Calgary police added that its community leaders in many units across the service, including its diversity resource team, major events and emergency management section, patrol officers and community liaison officers, are working to ensure the safety of all those protesting, the public and police officers.   

"Every reported hate-motivated crime or incident is taken seriously, and our hate crime prevention team is engaged to assist on those investigations," the police statement continued. 

"While we have seen a spike in hate crimes reported against specific communities in recent weeks, we are not seeing higher numbers of hate crimes overall. As in previous years, we have seen international events or conflicts temporarily increase reported hate crimes in Calgary."


On Thursday, Calgary police announced they have laid new hate-motivated charges against 25-year-old Mahamad Ghandour, who now faces three counts of uttering threats online towards the Jewish community.  

As a result of this latest charge, and the arrest of Cooley over the weekend, the Calgary Jewish Federation says it is thankful for local law enforcement. 

"This arrest will hopefully set a precedent not only in Calgary but in other cities," the group posted on its Facebook page. 

Lisa Libin, president of the Calgary Jewish Federation, says her community members are particularly scared following an increase in hate-motivated crimes. 

"The community is fearful, we've had Middle East conflicts in the past, but this is not like those conflicts," she said. 

Libin says that eggs were thrown at the Jewish Community Centre in Calgary recently, and several businesses have also been targeted. 

Thursday also marks the 85th anniversary of Kristallnacht or the Night of the Broken Glass, in which Jews were targeted by the Nazi party. 

"Tonight is very significant in the sense that we feel like what has happened in the past is currently happening here in the present. The same businesses, synagogues, homes that were targeted back at five years ago, are the same fear that we're having here tonight," said Libin. 

When it comes to the phrase 'From the River to the Sea,' Libin says she's in agreement with those in the Palestinian community in calls for peace, but says the phrase is not peaceful.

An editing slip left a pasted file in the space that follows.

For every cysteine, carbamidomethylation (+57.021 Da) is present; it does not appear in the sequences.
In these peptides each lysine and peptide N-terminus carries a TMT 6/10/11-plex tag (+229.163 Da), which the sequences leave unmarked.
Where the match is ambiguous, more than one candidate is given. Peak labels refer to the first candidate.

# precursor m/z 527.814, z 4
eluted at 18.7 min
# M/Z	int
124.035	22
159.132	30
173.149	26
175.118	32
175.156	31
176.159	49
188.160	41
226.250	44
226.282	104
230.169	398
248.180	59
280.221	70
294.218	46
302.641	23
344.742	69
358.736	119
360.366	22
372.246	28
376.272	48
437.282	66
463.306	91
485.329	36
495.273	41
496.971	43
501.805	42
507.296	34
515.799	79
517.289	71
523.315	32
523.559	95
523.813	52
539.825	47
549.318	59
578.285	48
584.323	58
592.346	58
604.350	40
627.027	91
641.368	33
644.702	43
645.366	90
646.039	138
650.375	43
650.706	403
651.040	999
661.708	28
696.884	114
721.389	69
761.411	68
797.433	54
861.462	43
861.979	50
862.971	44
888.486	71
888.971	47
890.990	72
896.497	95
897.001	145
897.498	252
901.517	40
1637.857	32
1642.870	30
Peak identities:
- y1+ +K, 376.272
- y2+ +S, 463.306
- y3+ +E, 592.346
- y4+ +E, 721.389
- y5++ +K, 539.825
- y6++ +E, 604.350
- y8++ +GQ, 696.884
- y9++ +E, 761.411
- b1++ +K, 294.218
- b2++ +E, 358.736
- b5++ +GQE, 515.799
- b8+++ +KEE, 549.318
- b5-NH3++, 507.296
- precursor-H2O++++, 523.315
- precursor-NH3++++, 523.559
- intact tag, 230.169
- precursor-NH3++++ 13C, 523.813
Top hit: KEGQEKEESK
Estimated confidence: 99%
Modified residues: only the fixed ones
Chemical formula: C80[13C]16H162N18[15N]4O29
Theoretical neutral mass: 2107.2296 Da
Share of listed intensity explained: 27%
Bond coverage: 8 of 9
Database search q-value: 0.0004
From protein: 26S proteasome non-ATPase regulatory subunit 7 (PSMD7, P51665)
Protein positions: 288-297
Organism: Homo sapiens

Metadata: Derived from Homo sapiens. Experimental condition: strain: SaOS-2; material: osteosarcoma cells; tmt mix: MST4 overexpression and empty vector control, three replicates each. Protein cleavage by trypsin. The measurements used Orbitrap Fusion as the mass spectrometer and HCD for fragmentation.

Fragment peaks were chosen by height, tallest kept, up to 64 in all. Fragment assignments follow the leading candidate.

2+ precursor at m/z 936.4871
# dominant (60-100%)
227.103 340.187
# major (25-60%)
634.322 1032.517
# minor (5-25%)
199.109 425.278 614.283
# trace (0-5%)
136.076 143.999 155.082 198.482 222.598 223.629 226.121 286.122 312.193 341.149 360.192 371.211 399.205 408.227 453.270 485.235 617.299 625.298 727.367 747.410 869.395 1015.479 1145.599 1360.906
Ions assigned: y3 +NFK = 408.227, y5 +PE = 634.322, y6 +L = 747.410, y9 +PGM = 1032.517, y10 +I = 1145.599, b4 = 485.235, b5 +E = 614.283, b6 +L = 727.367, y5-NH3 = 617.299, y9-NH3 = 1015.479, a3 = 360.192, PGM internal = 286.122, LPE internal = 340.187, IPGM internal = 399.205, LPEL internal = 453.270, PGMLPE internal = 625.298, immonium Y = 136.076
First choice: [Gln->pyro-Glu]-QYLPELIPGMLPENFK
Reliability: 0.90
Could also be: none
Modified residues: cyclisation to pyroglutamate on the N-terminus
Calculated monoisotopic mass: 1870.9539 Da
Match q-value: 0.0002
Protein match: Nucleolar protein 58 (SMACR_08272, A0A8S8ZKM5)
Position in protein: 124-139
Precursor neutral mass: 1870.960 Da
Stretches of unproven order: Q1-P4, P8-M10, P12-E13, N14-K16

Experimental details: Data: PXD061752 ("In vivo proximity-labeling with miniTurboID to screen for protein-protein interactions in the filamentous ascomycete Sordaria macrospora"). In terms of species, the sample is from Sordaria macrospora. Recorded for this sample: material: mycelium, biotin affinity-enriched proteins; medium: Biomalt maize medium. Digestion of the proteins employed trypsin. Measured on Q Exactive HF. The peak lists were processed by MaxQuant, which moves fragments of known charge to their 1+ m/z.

"It's important to note that this is a rallying cry phrase that has been used over and over again by terror organizations like Hamas, like the Palestinian Islamic Jihad, and they use it openly to call for the eradication of Israel and the eradication of the Jewish people. 

"It's not being called out as a peaceful chat, the yelling, the screaming of it at the rallies on social media, that's not the intent. The intent of it and how it's being used is to make our community feel unsafe and to make our community feel ostracized." 

Abe Silverman, manager of Public Affairs fro B'nai Brith Canada also referred to the chant as a destruction of Israel. 

"Israeli Arab citizens, which make up 20 per cent of the State of Israel, almost 1.9 million are freer in Israel and equal under the law, more so than any other Arab state," he said. 

"Poll after poll clearly shows that Israeli Muslim Arabs would rather live in Israel by side than anywhere, anywhere else. So from the river to the sea is very clearly accountable to eliminate the Jewish people in the state of Israel. That is why it is hate speech."


Director for the Centre for Free Expression at Toronto Metropolitan University James Turk described the charge of disturbing the peace as a "very vague term" and notes that chanting the phrase itself should not be deemed as an illegal act.

"It's very disturbing that the police would do that ,and I think it really is contrary to our Charter of Rights and Freedoms, which has a very high standard for the protection of freedom of expression," Turk said. 

"What the police did in this case, it seems, is to charge someone because they are members of the community that found his speech offensive. That is really contrary to our whole understanding of freedom of expression and to the jurisprudence in Canada with regard to freedom of expression." 

Turk also noted that any sort of public criticism against the Israeli government can't simply be defined as anti-Semitic. 

"I think it's a dangerous, dangerous position to take because there are lots of Jews who are not Zionist and are critical of the Israeli government," he said. 

"In fact, a significant portion of the Israeli population is currently critical of the Israeli government and look at the massive demonstrations that were occurring in Israel against Netanyahu, his plans to change the court system and so forth. So to say that criticism of the Israeli government equates to anti-Semitism is, again, a way to shut up people being critical, engaging in political speech." Top Stories